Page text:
It Was A 'Green' Christmas In More Ways Than One

Priuses, Michael Moore and Al Franken books popular Christmas gifts in Berkeley, California

Published: 01-Jan-2004

Was it a green Christmas for local retailers? Most say yes.

"The year started slowly and ended really good," says Stephanie Sala, owner of Five Little Monkeys in Albany. "Business was definitely up over last Christmas."

But with one glaring exception, nobody is giving any credit to George Bush. That exception is Laura Tibbals, senior buyer at Moe's Books in Berkeley.

"Business was up slightly, due to a huge demand for anti-Bush books like 'Dude, Where's My Country?' by Michael Moore and anything by Al Franken," she says. "They flew off the shelves faster than we could stock them. Thank you, Mr. Bush."

Otherwise, merchants say the upturn had more to do with local conditions than anything emanating from Washington. At El Cerrito Plaza, they give most of the credit to a guy named Joe.

"Business was much better, and it's due to Trader Joe's moving in," says Dan Turley, co-owner of Foley and Bonny Men's And Ladies' Clothing. "They brought a lot of walk-in traffic with them."

Sean Hall, manager of Bed, Bath and Beyond, agrees. "Foot traffic was much better this year, and T.J.'s has to gets a lot of the credit. But I think it's also due to the fact the major construction is finally over, so there's finally enough parking. It's much easier to find a space here than at our major competitors, Emery Bay and Hilltop."

His biggest seller: The talking "Mr. Wonderful" doll, which a lot of women bought as Christmas presents for themselves.

"It has 40 or 50 phrases that women love to hear the most," he says, "including 'Why don't I go shopping with you so I can carry your bags?' and 'Gee, I have no idea where we are. Let's pull over and ask for directions.'"

But if foot traffic was up at the plaza, it was down on Fourth Street.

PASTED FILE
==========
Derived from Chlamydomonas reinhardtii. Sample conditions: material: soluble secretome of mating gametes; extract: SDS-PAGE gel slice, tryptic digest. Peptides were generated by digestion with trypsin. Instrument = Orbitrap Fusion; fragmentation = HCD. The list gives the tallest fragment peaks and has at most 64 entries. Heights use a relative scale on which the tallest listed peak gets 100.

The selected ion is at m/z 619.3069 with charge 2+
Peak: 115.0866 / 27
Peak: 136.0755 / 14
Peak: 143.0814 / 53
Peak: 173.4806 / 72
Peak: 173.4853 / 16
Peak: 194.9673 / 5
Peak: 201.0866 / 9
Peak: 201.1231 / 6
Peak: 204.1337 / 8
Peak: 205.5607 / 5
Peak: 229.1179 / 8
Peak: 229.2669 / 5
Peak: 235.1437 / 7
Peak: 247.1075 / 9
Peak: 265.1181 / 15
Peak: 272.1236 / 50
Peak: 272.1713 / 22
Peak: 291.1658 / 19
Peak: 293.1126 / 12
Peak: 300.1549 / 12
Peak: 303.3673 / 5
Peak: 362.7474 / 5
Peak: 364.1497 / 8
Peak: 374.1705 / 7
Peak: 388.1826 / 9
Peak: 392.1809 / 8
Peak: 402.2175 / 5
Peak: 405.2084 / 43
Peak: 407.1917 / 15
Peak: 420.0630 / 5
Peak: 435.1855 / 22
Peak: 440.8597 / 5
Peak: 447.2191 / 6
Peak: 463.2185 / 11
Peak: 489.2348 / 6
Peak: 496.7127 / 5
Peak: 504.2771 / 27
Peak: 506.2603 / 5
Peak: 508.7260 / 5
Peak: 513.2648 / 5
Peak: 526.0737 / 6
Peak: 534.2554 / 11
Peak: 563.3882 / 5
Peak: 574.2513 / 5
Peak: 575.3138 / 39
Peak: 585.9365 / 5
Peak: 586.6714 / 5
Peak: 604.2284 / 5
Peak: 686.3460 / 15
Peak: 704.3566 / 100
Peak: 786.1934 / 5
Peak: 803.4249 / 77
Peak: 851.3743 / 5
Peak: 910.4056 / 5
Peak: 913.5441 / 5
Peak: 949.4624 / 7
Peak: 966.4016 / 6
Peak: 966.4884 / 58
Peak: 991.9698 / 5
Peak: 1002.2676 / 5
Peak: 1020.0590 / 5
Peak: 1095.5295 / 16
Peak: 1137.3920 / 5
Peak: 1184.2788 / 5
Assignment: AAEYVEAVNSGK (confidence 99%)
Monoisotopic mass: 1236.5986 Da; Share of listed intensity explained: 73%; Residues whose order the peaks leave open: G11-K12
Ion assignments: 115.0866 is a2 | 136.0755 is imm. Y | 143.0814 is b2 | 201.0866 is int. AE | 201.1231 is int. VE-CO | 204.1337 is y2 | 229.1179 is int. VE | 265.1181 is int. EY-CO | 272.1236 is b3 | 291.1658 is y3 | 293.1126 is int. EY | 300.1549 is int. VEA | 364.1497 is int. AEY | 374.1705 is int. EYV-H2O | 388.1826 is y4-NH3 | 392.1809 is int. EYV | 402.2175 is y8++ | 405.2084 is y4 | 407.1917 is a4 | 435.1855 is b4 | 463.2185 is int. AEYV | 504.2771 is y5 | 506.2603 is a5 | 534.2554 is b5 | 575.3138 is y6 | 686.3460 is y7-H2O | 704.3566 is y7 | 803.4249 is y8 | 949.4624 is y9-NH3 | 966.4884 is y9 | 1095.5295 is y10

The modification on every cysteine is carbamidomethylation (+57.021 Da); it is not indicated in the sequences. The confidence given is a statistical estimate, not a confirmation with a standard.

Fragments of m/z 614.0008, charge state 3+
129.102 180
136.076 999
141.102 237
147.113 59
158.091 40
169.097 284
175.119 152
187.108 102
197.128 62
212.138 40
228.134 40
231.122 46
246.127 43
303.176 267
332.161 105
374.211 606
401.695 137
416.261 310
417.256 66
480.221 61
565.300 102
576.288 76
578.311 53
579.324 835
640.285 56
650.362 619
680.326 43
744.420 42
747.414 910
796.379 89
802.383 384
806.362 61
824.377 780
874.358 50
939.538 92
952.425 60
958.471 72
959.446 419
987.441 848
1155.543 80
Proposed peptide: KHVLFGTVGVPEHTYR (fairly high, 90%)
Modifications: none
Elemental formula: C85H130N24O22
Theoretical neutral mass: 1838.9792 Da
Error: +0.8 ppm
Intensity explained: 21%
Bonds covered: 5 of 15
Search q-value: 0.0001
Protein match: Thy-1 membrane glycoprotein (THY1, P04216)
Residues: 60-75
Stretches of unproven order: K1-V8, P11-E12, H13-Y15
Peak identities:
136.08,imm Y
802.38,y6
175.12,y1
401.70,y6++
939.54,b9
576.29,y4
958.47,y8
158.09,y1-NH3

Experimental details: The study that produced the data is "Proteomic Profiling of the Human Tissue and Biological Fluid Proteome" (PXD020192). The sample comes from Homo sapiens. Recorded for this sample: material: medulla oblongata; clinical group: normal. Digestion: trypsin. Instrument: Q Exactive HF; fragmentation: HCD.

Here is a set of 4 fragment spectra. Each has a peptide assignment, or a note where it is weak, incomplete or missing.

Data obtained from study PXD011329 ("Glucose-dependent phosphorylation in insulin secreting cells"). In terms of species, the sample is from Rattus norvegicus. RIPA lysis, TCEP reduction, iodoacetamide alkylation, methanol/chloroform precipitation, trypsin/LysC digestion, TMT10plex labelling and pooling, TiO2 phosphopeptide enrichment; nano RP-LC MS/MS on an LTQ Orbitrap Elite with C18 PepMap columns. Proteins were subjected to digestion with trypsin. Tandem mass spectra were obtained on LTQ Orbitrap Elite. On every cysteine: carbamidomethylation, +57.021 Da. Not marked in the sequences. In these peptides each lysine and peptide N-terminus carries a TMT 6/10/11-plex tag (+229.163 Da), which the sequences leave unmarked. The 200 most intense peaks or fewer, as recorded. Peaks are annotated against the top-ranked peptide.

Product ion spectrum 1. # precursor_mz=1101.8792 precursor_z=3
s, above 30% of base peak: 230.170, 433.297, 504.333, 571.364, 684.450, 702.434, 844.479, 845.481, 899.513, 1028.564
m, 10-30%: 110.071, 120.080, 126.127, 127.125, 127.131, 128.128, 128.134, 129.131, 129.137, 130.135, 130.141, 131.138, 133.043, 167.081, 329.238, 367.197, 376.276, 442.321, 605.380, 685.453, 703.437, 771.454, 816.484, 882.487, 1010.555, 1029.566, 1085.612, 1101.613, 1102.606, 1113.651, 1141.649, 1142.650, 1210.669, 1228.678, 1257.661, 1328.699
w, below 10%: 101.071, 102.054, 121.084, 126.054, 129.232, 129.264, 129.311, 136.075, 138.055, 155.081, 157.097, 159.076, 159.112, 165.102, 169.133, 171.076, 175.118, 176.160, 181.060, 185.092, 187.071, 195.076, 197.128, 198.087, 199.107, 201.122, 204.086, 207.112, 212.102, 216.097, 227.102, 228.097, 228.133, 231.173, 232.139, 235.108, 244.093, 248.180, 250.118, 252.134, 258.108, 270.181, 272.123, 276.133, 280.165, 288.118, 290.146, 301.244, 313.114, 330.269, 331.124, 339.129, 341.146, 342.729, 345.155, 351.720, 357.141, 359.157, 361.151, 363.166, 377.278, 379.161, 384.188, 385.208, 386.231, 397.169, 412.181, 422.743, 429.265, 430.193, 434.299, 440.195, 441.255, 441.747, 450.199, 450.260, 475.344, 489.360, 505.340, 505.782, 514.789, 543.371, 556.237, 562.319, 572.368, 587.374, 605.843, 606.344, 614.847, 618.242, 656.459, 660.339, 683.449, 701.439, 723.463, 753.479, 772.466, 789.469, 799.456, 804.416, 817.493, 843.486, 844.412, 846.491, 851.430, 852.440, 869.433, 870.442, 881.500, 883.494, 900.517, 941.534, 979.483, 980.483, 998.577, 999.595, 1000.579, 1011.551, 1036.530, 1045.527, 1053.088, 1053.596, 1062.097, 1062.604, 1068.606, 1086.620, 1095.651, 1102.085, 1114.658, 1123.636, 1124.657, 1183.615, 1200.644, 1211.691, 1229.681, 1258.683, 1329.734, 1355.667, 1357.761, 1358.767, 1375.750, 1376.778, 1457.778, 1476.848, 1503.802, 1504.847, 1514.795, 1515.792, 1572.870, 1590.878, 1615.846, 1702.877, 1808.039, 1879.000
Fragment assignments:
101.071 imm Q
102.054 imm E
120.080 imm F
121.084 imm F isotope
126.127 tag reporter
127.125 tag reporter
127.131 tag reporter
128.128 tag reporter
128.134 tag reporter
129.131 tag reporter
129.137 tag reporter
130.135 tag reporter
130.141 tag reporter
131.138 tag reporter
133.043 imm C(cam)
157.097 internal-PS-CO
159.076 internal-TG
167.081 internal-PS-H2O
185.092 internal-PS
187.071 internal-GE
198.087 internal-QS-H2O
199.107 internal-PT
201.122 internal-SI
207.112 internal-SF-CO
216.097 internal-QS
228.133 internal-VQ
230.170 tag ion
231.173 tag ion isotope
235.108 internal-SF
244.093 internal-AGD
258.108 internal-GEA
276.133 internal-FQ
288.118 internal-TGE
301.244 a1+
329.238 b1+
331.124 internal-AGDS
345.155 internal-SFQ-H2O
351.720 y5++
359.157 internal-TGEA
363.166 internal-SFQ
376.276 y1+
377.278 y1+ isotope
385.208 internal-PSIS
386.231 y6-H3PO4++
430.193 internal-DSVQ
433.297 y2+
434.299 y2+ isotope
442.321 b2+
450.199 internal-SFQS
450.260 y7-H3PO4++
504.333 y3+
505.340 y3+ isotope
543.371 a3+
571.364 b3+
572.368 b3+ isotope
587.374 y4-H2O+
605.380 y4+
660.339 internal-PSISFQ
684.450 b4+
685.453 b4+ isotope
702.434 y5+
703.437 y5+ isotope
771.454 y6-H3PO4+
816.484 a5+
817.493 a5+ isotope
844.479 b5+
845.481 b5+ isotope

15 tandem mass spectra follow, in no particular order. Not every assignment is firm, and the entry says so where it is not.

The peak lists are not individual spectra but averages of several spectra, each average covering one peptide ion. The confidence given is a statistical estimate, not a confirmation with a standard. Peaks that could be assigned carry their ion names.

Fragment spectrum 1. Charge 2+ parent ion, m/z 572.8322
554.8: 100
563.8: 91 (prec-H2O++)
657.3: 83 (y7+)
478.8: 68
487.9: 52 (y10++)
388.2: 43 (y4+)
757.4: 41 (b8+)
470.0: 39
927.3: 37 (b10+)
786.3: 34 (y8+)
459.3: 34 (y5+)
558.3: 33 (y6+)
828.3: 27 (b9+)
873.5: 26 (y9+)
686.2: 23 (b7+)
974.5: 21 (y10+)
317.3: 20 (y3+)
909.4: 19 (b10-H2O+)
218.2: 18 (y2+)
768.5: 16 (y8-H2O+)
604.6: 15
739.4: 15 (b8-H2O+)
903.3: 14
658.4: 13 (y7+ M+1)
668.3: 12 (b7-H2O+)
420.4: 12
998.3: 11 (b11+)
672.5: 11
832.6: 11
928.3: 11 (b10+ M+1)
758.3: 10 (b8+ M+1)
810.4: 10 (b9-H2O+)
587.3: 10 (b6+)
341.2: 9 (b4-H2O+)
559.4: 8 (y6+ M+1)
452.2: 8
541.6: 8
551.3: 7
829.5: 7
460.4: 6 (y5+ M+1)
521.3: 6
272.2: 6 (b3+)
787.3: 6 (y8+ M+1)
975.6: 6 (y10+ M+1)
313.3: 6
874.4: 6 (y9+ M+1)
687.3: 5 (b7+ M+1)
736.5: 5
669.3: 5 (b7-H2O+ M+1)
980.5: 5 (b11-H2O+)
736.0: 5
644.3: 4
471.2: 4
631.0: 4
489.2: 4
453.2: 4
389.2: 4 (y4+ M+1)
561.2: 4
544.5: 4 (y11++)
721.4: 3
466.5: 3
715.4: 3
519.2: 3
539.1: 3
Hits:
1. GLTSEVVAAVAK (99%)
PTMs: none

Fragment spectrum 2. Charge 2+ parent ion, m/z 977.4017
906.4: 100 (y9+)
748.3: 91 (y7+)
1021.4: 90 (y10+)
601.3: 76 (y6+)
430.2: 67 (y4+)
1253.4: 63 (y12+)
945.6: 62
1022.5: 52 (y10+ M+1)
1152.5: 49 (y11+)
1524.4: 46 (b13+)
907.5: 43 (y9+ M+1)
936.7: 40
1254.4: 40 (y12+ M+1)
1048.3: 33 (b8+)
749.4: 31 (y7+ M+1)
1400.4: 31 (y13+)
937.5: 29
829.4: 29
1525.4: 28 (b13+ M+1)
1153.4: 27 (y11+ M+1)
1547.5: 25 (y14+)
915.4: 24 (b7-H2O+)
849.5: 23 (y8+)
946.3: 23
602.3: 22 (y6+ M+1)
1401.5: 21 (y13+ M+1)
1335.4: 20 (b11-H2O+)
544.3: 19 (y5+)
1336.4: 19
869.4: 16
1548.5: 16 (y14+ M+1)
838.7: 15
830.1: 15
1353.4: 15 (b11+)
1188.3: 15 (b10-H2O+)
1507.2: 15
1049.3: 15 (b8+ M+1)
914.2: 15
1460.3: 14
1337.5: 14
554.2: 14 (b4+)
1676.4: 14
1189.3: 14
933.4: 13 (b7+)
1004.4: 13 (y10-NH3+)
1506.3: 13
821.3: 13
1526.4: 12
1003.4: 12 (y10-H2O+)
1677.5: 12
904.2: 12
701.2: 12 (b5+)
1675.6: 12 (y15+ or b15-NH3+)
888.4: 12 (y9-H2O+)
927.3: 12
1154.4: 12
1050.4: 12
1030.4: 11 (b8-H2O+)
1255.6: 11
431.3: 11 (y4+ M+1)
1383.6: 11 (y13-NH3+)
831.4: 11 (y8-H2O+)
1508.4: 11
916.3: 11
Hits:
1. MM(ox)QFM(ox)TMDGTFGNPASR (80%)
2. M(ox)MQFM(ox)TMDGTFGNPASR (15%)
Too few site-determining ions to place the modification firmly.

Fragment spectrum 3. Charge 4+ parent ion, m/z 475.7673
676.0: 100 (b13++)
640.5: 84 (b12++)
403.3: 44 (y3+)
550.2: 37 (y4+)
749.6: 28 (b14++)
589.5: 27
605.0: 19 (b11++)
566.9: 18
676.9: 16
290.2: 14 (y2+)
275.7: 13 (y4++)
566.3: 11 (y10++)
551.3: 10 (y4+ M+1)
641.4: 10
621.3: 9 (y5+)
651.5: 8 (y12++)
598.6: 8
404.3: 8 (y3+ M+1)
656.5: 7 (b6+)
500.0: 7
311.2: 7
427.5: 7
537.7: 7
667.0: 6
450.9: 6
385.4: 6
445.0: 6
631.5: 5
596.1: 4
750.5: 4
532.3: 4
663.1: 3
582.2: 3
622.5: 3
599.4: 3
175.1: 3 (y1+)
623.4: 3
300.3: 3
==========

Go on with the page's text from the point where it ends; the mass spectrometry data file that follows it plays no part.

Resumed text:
"The diner did great, as usual, says Bette Kroening, owner of Bette's Oceanview Diner. "It's a destination; people know that's where they want to go when they leave home. But sales at Bette's-To-Go next door are more dependent on foot traffic, and they were definitely not as robust as last year."

She blames the calendar. "It happens every seven years. Christmas fell on a Thursday, so a lot of people decided to make it a four-day weekend and went away for the holiday."

Across the street at Dansk, manager Andrea Hille blames the parking -- or lack thereof.

"Parking is a joke around here," she says. "And the bad weather right before Christmas also hurt foot traffic."

But her business was still up a bit, thanks to her runaway best seller: textiles, including place mats, table cloths, napkins dish towels.

"People in Berkeley are really, really into textiles," she says. "We sell more textiles than any other Dansk store in the country."

People in Berkeley are also into environmental protection, which meant a merry Christmas for Alan Shivers, sales manager at Berkeley Toyota.

"We had a fantastic season, over 100 percent better than last December, and it's all due to the new Prius, a hybrid gas/electric car," he says. "They accounted for half our sales. In fact, we sold more Priuses than any other Ford dealership in the whole country. Who'd have thought it of little old Berkeley?"

It was also a happy Yuletide at Albany Ford and Subaru. "Our sales were up a bit over last December, maybe ten percent," says owner John Nakamura. "But the real increase was in parts and service," perhaps indicating that people are taking better care of their cars and holding on to them longer.

Carolyn Pugh, owner of Skein Lane in Kensington, saw a huge jump in business, too. "People are really getting into knitting and crocheting," she says. "I think it's because of 9/11. People have become much more interested in nesting."

For Tom Prouder of Music Lovers Audio, a super-high-end stereo company in Berkeley, Christmas is just beginning.

"People who spend $10,000 on an amplifier or $15,000 for a pair of speakers don't give them to their friends," he says. "They buy them for themselves. My typical clients wait until Christmas is over to see how much money they have left. So I make most of my sales between now and tax time."

But perhaps the best indicator of better times is the fact that the traditional office Christmas party made a comeback in 2003, after hovering on the brink of extinction last year.

"Last Christmas we only catered a few office parties," says Kimberly Case, catering manager at Rick and Ann's Catering. "This year there were a lot more."

But she says we're still a long way from the hang-the-expense attitude of the 1990s.

"If there's any trend, I'd say it's that people want more bites for their buck."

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